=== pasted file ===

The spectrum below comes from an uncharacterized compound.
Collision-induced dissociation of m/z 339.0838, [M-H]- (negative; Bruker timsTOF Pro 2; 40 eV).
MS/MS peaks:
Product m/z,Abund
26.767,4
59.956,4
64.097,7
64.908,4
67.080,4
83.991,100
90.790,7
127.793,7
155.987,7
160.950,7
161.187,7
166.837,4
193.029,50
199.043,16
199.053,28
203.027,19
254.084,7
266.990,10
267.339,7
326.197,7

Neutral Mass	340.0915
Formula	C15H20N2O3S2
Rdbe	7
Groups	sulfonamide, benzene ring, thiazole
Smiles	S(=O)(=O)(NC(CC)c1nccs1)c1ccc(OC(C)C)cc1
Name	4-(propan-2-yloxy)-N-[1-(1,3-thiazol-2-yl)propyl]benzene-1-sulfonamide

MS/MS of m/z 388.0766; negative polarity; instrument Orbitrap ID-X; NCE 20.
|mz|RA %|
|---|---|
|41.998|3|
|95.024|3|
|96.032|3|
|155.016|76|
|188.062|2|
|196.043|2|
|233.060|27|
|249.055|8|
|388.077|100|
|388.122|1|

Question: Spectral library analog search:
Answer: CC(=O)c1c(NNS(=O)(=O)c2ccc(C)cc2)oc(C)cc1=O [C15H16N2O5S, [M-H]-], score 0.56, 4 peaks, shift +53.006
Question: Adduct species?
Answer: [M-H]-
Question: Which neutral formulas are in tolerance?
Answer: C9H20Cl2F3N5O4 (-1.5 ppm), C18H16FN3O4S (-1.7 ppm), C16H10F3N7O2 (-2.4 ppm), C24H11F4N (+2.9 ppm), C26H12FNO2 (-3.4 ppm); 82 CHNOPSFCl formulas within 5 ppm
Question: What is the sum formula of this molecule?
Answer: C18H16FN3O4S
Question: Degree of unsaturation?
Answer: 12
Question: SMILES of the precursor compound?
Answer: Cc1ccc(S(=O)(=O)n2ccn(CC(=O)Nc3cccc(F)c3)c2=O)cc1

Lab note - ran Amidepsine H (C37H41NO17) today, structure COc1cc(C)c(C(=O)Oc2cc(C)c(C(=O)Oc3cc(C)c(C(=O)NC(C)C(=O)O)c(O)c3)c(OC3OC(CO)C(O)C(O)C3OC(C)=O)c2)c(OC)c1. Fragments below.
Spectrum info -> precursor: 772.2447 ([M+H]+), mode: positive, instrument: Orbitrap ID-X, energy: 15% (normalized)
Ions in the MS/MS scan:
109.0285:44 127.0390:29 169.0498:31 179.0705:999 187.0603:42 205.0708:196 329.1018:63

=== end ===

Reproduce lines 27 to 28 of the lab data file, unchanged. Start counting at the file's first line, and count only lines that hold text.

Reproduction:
Rdbe	7
Groups	sulfonamide, benzene ring, thiazole